My 3 dogs at various times have trained in agility, flyball, canine frisbee,and some home obedience, but the thing that forms the strongest bond between owner and dog is doing tricks, it builds confidence and knowledge in them, but more importantly is fun for dog and human, which is necessary for bonding. As well as the occasional cuddle and just talking to them while you watch tv !.


New Member
I agree with the verbal reprimands. I don't too much think a small tap just to scare a pup will harm him/her or any way, but once my puppy got used to the tone of my voice, training from there on out was much easier. Just by changing my tone, she knew what she was doing was wrong and stopped.


New Member
If you believe in positive and negative reinforcements in training a dog to behave, punishment and rewards go hand in hand and there should be positive and negative consequences for your dogs.


Experienced Member
I never hit my dog.
She is too afraid of being hurt, it took me so long to get her not to be scared when she sees a sudden movement of my hand (yeah, adopted dogs... :)), I don't want her to think that I would hurt her.
When she ruins something, I act like I'm really sorry about it (even if it's only a rubber), and make her know she did something bad.


New Member
Please remember that the opposite of reward is not punishment...it is no reward. :dogsmile:

It is absolutely possible to train without any type pf physical punishment whatsoever. My dogs are all trained this way, and all seem to learn just as well. In fact, I 'd be willing to assert that my dogs are much better behaved than many dogs I know that have been "punished" in various ways. (I am not talking abuse, here.)

I have trained horses, chickens, hamsters, a goldfish, my blue and gold macaw, as well as other creatures...for many of these species, physical punishment is simply not possible.
My chickens took one day to learn several tricks, and only 2 days to learn to pick the queen of hearts out of a hand with numerous number and face cards. The only things used were treats and a clicker.

So please read up on learning theory, especially the concepts of positive and negative reinforcement, and positive and negative punishment. You might be surprised.

A couple of good books:
Excel-erated Learning by Pamela J. Reid
Don't Shoot the Dog by Karen Pryor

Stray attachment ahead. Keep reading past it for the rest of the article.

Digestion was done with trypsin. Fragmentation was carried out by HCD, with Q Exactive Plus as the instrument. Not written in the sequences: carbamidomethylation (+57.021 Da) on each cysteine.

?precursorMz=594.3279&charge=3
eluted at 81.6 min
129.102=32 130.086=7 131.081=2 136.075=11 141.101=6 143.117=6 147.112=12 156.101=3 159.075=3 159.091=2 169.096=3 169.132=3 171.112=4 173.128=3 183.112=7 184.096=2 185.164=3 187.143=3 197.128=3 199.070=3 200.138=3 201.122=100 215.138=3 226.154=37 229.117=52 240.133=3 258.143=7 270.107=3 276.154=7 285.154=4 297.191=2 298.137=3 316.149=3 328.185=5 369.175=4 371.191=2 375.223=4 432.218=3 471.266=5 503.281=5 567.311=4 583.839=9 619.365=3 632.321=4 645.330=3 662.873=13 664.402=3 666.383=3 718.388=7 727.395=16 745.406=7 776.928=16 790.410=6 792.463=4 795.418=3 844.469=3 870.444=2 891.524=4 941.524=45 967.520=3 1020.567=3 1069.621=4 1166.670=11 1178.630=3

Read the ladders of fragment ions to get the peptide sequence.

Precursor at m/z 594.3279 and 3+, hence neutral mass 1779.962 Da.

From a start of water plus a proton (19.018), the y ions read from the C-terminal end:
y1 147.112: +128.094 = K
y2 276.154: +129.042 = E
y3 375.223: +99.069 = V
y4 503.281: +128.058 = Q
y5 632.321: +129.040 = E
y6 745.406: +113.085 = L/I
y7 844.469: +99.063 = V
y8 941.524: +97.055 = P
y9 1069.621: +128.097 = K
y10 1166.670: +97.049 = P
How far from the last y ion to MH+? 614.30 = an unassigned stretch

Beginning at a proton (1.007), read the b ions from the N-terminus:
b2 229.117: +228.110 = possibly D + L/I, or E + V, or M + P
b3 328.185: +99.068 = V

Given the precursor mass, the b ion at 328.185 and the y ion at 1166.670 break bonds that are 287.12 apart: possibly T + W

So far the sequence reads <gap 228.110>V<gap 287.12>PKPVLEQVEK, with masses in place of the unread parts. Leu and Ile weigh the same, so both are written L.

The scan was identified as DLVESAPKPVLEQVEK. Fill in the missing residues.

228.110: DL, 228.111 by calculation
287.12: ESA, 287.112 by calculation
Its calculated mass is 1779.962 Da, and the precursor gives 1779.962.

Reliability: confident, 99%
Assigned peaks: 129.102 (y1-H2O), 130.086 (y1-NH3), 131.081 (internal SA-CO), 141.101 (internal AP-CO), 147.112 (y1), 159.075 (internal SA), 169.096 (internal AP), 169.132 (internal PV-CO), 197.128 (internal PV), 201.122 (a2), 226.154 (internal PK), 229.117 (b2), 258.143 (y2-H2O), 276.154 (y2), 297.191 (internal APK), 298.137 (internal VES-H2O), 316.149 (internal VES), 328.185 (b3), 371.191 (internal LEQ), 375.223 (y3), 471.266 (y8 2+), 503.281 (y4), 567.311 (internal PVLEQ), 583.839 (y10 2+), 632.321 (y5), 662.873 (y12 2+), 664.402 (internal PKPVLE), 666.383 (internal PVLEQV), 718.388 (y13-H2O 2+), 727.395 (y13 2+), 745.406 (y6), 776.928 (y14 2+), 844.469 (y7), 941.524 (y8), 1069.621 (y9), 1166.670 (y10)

Both available in paperback, or your library probably has them or can get them for you. Amazon has them available. And look around, there are a lot oaf good resources available.

By the way, I don't think that you are being abusive to your pet, I just feel that there simply are better ways to teach. I never had to strike my children, either, and they grew up to be solid citizens.

Good luck with your learning and training!


Experienced Member
there's a great article in this month's whole dog journal about punishment based training. they support positive training as I do but it was enlightening since i have a traditional training background. if you are applying a light correction or not painful enough so that that dog will actively work to avoid it you are setting yourself up for failure. the dog learns to ignore the correction so that more and more force/pain is needed for it to work.

there's an entirely different issue with poisoning cues. the latest research shows that even a very light tug on a leash can poison the come cue. after much systematic testing and review using even very slight pulls on the leash develops an emotional response to the leash where desired behavior success/accuracy goes down and attempts at offering behavior by the dog get fewer with time. so unless you are committed to punishment based training and doing it right and painfully enough you will fail.

this was where i didn't realize i was failing. i am committed to rewarding and encouraging with positive means and punishing by removing what the dog wants like going forward on a walk or my attention. for this reason alone i have a better chance of success with positive training. however i am destined to fail with averive training because i am not going to be harsh enough to use aversive training correctly. I never really thought of it that way before but it holds true for every dog i ever trained. it was interesting.